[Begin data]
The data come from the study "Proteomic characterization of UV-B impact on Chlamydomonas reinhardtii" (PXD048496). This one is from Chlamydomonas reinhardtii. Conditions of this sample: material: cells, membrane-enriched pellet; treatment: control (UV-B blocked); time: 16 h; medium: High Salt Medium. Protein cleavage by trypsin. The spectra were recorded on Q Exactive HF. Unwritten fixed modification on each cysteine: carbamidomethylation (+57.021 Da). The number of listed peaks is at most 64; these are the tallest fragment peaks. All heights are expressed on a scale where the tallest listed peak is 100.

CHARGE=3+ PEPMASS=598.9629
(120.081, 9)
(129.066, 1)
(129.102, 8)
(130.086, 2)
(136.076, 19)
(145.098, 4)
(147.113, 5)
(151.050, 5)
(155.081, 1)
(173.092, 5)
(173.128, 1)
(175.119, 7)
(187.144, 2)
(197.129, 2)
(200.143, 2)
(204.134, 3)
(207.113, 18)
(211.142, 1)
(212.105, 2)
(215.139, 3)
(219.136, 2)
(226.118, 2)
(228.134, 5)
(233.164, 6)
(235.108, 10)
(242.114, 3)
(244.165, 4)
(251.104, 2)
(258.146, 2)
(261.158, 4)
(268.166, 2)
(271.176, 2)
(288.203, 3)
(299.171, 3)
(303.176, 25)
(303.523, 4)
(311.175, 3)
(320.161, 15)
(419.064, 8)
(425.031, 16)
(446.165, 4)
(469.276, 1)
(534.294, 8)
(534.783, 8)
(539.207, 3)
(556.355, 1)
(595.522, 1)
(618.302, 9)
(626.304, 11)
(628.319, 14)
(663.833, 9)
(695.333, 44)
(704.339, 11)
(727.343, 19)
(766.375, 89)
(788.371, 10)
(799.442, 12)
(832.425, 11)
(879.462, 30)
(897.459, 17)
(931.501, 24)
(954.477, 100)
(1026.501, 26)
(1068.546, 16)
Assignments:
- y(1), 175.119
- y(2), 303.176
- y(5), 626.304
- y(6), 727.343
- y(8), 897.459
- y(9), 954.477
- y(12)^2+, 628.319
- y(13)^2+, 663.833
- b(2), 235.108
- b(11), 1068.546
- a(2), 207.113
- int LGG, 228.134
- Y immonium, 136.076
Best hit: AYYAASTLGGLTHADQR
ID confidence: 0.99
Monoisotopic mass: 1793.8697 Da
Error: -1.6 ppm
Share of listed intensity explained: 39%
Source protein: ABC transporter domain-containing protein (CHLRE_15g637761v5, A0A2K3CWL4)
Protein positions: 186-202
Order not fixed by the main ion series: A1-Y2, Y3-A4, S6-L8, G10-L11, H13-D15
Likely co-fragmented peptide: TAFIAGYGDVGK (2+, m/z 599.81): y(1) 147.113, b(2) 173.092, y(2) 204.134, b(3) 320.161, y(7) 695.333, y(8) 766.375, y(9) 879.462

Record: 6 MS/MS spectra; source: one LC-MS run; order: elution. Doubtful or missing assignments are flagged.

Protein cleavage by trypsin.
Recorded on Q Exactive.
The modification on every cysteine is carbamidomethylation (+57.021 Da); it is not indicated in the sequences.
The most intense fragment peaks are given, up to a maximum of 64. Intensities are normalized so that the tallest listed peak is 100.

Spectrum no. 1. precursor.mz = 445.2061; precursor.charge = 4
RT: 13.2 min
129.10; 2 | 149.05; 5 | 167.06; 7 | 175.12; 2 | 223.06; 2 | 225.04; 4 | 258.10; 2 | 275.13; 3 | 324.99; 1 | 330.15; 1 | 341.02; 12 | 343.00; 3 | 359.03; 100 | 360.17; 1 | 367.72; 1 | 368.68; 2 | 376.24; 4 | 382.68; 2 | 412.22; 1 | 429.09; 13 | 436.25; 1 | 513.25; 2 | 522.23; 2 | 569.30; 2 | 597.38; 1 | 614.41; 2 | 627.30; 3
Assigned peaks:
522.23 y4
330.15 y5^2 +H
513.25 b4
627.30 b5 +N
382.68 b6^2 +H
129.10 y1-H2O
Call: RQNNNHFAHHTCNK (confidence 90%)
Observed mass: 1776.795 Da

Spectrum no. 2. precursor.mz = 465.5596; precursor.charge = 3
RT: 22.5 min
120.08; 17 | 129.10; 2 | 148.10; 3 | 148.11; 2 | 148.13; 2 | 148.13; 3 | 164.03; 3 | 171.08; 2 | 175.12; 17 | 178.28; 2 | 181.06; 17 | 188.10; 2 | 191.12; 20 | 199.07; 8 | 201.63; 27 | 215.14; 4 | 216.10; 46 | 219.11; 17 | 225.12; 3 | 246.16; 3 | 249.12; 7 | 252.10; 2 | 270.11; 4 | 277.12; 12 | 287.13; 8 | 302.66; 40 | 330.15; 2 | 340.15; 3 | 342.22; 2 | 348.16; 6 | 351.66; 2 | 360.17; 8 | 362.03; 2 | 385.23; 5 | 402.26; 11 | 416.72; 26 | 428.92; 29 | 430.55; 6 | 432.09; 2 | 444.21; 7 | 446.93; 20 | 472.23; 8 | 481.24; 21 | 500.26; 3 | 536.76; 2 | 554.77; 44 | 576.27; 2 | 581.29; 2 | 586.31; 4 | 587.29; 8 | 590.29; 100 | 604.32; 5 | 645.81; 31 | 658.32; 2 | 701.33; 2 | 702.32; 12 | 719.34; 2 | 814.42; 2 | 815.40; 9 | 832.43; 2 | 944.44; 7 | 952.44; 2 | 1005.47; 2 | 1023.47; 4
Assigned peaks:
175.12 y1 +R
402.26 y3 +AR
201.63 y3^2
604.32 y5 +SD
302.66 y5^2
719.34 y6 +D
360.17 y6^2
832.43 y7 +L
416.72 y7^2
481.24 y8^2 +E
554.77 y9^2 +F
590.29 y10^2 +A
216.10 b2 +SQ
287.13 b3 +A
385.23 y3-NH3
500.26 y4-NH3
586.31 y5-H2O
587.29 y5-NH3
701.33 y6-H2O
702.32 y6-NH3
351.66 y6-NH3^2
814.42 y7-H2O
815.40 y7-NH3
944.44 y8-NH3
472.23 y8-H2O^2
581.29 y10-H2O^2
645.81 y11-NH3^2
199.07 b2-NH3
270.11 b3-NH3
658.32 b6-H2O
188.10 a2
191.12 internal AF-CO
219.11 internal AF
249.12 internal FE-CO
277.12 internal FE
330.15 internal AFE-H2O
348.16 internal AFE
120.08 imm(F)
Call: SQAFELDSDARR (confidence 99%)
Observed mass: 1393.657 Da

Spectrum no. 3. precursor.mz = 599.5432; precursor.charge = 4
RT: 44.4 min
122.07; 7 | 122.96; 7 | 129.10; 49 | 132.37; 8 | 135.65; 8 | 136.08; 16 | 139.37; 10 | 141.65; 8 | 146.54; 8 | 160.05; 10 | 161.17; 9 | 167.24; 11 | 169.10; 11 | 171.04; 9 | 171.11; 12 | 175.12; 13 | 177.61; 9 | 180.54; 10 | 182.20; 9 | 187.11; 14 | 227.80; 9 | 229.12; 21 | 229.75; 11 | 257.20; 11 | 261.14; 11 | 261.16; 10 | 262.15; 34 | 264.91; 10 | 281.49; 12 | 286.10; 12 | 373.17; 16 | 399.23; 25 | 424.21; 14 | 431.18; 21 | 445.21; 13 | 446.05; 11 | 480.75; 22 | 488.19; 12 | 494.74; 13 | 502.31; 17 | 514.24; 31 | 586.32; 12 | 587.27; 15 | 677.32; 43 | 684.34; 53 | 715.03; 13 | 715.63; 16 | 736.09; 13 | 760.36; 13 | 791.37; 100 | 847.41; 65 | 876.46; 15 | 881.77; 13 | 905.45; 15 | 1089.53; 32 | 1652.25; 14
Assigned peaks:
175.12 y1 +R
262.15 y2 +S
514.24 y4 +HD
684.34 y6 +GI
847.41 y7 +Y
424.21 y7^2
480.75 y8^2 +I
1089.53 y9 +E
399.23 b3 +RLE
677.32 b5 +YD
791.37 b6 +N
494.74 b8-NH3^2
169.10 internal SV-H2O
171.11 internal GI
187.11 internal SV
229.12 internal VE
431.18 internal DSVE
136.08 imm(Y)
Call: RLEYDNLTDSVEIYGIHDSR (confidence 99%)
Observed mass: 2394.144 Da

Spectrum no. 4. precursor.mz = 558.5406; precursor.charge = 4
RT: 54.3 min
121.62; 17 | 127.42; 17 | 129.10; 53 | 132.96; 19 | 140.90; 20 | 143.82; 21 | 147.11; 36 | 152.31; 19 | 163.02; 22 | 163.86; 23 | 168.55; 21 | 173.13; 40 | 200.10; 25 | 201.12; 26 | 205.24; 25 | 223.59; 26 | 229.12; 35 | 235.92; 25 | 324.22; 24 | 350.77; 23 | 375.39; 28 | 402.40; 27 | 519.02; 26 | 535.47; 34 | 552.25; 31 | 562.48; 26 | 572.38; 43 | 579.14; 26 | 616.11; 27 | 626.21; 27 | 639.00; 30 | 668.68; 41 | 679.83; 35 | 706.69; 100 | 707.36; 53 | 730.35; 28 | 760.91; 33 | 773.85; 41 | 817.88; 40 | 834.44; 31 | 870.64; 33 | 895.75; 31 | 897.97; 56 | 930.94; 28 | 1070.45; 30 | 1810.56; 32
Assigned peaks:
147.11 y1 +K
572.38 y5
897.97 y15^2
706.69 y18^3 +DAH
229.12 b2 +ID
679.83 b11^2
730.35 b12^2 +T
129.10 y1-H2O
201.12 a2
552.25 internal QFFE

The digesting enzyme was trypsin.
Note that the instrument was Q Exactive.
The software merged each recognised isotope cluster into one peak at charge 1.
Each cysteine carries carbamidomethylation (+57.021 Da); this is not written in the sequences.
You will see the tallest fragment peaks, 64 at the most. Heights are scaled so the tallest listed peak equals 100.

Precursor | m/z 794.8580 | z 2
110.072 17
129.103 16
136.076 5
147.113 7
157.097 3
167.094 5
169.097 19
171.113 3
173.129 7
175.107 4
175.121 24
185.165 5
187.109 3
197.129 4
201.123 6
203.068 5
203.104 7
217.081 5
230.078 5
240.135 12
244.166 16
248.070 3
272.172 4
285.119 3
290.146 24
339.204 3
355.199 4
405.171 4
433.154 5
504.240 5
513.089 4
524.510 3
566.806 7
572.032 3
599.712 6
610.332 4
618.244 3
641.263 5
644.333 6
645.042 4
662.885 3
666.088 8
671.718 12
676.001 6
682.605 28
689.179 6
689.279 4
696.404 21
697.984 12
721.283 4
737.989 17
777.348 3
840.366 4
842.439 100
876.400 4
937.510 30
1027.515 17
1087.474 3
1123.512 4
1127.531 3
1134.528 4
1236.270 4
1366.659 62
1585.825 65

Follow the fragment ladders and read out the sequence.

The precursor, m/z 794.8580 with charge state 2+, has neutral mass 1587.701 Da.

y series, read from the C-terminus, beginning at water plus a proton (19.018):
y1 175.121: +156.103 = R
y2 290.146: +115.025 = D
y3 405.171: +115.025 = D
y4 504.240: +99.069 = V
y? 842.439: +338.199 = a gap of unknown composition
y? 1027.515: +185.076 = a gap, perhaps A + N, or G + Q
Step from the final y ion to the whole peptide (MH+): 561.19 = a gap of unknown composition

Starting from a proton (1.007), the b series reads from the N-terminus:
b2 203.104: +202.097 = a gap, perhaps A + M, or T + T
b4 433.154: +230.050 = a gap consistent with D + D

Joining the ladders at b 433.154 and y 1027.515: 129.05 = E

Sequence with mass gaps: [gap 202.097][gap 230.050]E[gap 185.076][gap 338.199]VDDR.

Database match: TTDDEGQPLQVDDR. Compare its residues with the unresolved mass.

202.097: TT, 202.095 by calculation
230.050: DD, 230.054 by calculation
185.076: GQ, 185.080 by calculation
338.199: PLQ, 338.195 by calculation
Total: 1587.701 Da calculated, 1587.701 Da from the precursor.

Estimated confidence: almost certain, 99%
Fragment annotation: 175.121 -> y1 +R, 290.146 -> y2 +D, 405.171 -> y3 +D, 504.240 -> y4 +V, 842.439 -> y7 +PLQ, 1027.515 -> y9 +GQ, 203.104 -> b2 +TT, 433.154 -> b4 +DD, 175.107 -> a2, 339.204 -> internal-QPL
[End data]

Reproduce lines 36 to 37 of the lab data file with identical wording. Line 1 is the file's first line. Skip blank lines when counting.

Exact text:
(299.171, 3)
(303.176, 25)